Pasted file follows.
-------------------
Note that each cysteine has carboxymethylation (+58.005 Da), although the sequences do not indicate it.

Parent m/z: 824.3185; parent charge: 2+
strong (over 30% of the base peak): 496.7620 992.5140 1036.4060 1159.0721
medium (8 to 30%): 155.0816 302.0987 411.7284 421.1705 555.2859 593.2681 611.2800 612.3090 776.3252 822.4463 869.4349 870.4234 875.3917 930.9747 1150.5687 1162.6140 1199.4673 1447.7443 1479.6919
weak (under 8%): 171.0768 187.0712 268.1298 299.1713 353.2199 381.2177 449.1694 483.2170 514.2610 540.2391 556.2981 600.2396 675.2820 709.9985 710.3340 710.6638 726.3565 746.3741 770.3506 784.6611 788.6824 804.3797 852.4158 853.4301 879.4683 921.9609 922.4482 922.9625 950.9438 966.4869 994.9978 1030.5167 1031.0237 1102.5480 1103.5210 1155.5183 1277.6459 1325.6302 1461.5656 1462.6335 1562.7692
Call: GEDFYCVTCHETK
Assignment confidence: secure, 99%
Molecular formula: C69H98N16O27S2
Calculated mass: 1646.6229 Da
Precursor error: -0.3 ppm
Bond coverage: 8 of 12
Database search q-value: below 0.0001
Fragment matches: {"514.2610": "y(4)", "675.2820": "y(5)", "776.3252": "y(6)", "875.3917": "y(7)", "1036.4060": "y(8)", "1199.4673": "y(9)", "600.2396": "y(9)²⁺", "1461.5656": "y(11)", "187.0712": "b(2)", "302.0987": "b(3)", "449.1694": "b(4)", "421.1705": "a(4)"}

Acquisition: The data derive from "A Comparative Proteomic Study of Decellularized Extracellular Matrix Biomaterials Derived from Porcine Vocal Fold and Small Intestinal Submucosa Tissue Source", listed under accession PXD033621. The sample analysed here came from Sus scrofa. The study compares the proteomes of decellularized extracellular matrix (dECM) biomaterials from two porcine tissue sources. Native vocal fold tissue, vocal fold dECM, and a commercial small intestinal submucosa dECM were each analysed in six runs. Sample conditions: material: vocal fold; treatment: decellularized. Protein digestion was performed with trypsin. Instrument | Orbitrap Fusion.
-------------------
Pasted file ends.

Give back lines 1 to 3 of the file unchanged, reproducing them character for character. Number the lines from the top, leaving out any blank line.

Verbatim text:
Note that each cysteine has carboxymethylation (+58.005 Da), although the sequences do not indicate it.

Parent m/z: 824.3185; parent charge: 2+
strong (over 30% of the base peak): 496.7620 992.5140 1036.4060 1159.0721